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Creation Date: 2004-10-28
You probably didn't notice, but this is the 366th Making Javantea's Fate page. That's special because that means in 3 years I have done 1 year worth of Making Javantea's Fate pages. That's pretty amazing. It means that I've posted every third day on average. It doesn't seem possible, but it's true. I've gone months at a time without posting.

Today, I did two amazing things. First, I implemented the print resolution renderer in AltSci3D Manga Director. That means that I can render massive 3072 x 2304 images. In fact, I can have pictures of any high resolution. The code was very small and easy to add. See the code below. It's not very flexible, but flexibility can be easily built in. I'll probably use an XML attribute to set the size.

The glFrustum() is what really makes this work. Without it, I really doubt that print resolution would be possible. So the first lesson today is: there is a practical use for just about everything. Your job is to find which think is practical for what you want to do.

void AS3DFile::hiresShot()
	m_eView = AS3DVIEW_PRINT_1_9;
	int i;
	for(i = 0; i < 9; i++)
	m_pCamera->setFoV(m_iWidth, m_iHeight);

// Change the Field of View so that it grabs only the print res tile.
void AS3DCamera::setPrintRes(AS3DVIEW view)

	glMatrixMode(GL_PROJECTION);    // Select The Projection Matrix
	glLoadIdentity();             // Reset The Projection Matrix

	m_fTanHalfFoV = tan(AS3D_RAD*m_fFoV/2);

	// Calculate The Aspect Ratio Of The Window
	float aspect = (float)m_iWidth / (float)m_iHeight;
	// View Depth of 1000
	float zNear = 0.1f;
	float zFar  = 1000.0f;

	float nearHeight = 2.0f * zNear * m_fTanHalfFoV;
	float nearWidth  = nearHeight * aspect;

	int   iScale = 3;
	float fScale = 3;

	int x, y;
	x = (int)((view - AS3DVIEW_PRINT_1_9) / iScale);
	y = (int)((view - AS3DVIEW_PRINT_1_9) % iScale);

	float left   = -nearWidth  + nearWidth  * x     / (fScale/2);
        float right  = -nearWidth  + nearWidth  * (x+1) / (fScale/2);
        float bottom = -nearHeight + nearHeight * y     / (fScale/2);
        float top    = -nearHeight + nearHeight * (y+1) / (fScale/2);

	//glFrustum(left, right, bottom, top, near, far);
	glFrustum(left, right, bottom, top, zNear, zFar);
	cout << "glFrustum(" << left <<  ", " << right <<  ", "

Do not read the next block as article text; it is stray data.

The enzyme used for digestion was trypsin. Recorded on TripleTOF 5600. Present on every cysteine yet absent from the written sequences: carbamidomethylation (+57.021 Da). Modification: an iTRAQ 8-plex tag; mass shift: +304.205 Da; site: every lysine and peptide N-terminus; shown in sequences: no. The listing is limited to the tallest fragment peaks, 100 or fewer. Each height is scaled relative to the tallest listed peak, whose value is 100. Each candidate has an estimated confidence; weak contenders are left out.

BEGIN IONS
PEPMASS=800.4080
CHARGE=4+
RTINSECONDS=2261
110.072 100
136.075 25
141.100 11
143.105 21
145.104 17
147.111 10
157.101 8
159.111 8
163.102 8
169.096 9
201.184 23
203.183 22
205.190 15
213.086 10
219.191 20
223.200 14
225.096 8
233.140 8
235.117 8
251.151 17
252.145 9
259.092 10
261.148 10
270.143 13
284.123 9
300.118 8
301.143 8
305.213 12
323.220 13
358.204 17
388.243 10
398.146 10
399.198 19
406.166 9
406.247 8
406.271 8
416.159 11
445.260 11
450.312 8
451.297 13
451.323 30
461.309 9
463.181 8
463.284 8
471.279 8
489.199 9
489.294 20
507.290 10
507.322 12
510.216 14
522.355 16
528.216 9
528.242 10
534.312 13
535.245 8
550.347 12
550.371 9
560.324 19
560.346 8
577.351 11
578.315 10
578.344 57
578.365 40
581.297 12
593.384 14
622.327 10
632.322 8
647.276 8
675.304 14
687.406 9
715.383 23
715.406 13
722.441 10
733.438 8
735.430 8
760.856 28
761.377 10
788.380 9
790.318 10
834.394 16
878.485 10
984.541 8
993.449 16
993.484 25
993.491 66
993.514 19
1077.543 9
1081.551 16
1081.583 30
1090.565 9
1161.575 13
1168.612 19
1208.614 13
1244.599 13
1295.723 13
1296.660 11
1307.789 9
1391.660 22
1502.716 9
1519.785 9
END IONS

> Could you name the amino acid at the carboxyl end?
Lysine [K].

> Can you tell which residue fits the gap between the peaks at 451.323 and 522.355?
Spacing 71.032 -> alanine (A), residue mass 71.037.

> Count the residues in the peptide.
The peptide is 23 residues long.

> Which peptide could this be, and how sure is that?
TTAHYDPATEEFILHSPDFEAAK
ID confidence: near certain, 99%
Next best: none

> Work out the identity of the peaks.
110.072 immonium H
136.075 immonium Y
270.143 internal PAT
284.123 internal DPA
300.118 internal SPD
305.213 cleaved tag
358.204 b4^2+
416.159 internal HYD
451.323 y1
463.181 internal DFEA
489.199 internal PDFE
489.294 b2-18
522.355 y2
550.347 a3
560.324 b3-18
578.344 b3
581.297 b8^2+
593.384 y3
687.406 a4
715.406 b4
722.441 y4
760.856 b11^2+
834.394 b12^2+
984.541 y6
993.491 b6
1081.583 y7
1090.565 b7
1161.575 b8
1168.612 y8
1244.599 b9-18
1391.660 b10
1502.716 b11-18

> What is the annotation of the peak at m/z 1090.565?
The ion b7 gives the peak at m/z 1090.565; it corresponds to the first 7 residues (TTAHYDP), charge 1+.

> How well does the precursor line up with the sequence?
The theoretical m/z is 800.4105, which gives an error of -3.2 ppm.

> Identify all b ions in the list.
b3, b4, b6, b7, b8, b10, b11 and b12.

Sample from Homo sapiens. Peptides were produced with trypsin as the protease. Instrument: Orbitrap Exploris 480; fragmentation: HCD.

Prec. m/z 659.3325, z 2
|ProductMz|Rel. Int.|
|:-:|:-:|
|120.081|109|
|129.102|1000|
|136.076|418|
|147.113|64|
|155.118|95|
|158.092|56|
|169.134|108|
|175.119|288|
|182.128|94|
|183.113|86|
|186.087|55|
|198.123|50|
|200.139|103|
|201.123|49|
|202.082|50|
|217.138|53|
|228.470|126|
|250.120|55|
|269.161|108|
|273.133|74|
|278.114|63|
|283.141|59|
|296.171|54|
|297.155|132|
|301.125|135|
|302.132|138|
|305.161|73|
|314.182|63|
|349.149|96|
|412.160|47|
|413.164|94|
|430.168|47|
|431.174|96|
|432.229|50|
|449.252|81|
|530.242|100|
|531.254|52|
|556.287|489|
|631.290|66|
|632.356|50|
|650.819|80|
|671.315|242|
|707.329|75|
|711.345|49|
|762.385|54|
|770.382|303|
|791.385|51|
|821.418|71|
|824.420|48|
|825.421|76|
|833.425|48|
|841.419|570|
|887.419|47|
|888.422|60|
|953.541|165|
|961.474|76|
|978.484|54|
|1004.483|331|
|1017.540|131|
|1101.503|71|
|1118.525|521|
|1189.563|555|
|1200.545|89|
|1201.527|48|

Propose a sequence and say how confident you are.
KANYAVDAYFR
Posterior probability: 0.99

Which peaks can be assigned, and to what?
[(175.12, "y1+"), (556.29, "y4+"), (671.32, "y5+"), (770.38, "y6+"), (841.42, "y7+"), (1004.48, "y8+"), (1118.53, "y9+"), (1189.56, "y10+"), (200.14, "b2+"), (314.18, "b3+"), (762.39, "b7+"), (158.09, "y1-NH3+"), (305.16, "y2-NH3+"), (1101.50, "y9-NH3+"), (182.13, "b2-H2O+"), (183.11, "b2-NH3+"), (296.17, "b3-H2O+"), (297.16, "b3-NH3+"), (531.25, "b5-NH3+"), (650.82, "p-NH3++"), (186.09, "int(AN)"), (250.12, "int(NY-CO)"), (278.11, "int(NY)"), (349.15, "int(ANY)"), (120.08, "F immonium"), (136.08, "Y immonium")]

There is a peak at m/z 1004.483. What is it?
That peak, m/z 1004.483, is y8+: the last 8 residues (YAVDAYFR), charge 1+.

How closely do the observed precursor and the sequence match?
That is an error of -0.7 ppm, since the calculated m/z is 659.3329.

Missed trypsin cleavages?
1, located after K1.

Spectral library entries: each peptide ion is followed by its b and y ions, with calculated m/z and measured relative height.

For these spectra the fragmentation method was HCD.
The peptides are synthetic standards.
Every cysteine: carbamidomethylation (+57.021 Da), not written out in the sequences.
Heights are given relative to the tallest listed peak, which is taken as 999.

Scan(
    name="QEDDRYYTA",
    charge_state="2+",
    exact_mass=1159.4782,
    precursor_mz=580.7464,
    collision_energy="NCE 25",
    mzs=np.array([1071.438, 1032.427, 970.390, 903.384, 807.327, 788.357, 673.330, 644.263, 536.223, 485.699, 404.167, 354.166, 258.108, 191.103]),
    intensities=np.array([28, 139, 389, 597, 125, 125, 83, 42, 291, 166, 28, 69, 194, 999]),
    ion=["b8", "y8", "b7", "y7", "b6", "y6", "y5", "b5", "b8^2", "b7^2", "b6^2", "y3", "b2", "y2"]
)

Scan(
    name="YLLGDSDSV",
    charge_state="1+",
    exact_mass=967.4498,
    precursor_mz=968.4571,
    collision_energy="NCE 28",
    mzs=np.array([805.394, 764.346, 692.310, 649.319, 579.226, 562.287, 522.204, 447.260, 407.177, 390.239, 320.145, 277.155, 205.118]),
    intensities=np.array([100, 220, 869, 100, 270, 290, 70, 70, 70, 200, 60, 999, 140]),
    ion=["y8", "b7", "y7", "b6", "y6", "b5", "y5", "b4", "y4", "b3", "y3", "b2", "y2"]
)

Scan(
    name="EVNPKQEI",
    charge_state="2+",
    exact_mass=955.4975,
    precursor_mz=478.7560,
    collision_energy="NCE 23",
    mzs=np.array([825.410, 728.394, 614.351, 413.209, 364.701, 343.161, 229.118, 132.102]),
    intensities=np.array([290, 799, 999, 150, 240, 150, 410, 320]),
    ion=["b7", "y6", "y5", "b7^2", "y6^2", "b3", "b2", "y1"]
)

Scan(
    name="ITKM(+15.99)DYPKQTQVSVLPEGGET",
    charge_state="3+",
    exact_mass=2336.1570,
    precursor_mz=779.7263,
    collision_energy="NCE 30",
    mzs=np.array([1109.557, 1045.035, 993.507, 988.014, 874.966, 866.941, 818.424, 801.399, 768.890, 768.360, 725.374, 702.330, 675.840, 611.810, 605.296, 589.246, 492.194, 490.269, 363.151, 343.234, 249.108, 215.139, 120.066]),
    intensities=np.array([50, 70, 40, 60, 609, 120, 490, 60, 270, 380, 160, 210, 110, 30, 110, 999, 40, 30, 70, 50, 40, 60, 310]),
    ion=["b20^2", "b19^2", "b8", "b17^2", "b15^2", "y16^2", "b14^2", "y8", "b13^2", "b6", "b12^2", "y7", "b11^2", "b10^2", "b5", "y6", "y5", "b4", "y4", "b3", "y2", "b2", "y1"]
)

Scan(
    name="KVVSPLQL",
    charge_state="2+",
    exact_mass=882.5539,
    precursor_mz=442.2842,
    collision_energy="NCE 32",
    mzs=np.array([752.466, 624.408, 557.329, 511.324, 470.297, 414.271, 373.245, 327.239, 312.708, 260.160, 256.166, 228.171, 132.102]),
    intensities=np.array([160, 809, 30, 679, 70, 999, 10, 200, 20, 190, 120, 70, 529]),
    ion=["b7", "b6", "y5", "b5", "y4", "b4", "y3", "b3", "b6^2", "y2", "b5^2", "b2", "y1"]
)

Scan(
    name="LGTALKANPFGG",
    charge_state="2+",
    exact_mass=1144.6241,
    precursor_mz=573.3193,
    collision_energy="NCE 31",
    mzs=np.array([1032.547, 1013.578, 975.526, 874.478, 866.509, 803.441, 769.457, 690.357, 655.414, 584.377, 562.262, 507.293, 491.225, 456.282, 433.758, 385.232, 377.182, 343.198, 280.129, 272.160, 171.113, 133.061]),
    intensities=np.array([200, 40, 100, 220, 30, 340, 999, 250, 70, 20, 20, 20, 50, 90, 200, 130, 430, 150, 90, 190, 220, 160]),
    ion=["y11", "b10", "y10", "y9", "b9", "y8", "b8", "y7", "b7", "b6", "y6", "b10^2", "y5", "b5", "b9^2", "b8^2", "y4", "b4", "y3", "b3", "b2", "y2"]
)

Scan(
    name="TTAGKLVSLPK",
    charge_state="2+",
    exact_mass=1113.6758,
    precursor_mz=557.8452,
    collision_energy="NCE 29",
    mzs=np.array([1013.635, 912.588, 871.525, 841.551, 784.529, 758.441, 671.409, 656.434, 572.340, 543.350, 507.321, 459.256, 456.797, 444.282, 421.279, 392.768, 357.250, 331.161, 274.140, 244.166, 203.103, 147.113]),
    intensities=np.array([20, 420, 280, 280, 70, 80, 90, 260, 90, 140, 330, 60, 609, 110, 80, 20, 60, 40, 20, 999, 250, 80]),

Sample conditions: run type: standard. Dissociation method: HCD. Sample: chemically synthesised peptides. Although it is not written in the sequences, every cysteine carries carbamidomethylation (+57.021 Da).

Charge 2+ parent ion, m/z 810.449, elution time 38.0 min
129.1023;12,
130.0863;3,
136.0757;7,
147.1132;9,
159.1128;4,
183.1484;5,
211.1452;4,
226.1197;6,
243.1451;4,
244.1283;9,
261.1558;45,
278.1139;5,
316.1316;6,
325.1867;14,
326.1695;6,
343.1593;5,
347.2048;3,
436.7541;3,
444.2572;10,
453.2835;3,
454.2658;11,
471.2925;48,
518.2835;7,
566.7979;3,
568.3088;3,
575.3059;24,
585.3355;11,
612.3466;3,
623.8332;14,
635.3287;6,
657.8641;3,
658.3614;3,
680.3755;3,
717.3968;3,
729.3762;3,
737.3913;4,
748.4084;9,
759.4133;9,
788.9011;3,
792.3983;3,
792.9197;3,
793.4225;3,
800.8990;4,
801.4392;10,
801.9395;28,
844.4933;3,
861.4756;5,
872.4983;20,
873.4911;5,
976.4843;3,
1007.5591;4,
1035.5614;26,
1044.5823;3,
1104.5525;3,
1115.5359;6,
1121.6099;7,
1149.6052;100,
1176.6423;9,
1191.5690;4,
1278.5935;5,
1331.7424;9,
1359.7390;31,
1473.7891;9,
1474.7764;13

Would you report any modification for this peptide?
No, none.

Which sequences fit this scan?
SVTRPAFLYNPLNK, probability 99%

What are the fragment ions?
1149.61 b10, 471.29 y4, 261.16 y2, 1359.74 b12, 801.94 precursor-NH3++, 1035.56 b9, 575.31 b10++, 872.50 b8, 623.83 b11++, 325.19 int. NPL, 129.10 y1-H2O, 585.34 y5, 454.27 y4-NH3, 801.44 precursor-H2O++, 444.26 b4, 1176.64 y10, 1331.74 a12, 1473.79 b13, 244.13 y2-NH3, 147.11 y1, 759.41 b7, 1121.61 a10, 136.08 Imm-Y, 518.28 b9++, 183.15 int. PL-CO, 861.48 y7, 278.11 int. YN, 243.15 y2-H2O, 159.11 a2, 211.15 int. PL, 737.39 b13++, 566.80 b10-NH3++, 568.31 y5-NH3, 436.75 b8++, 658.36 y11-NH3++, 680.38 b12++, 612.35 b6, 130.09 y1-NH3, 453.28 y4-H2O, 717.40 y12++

<< bottom <<  ", " << top << ");" << endl;

	glMatrixMode(GL_MODELVIEW);		// Select The Modelview Matrix
The method I chose had just one drawback: the screenShot() outputs tiles, not a full image. The reason for not outputting the image is that it would add unnecessary complexity and memory usage (20.25 MB to be exact) to the program. I have learned that if something seems too complex and isn't necessary, it should be done by a stable program. The stable program I chose to to turn the tiles into a full image is: The GIMP 2.0. The reason I picked The GIMP is because of it's scripting language. I have tried and failed to create anything meaningful using the scripting language (even when following tutorials). So I decided to learn it again. It was much easier this time. The tutorial actually made sense. The idea of the scheme programming language is conveniently explained in this pair of haiku I made up:
Like assembly, put
(instruction destination source)
all are function.

it lacks equal signs 
but a handy set! function
lends itself to you.
In more reasonable terms, scheme is a language of parentheses. The function name is the first argument. If there's an output, you must use the set! or let* functions and often the car function.
While this is confusing as hell, it is clear when you actually use it. Here is the first line of my script:
	(set! image_all (car (gimp-image-new (* 1024 3) (* 768 3) 0)))
You just do that over and over again. You can see how it's a language of parentheses, right? It gets very annoying, but modern editors have syntax highlighting, code folding, and such. It's really not that bad.
If I were writing Perl, it would look like this:
	my image_all = gimp-image-new(1024 * 3, 768 * 3, 0);

So once again, I have learned a new foreign computer language in 2 days. I continue to be amazed at how similar every language is. Every language has differences and specific uses, but often coding in two different languages is a question of syntax. While the available libraries make intrinsic differences in how a person approaches each problem, library developers are commoditizing the language market. PHP has access to libraries that do compression, encryption, http, mail, graphics, databases, xml, and many other things. Python has access to even more libraries. Libraries in C++ can give access to many things that are normally exclusive to scripting languages. It's really interesting to see exactly how it is working. Developers for Microsoft VB.NET say that Longhorn has a trump card on Linux: complete dot NET implementation. Supposedly, Longhorn will be written in C#.NET, which means that it will be completely managed code. The problem with this "trump card" is that Linux already has binary compatibility with dot NET using Mono. Instead of a "trump card", this becomes the perfect assimilation of Windows programs into the GNU/Linux Operating System. If Longhorn does succeed at becoming an operating system that people can actually use, it will be just another day for Linux users using the best workstation in the world.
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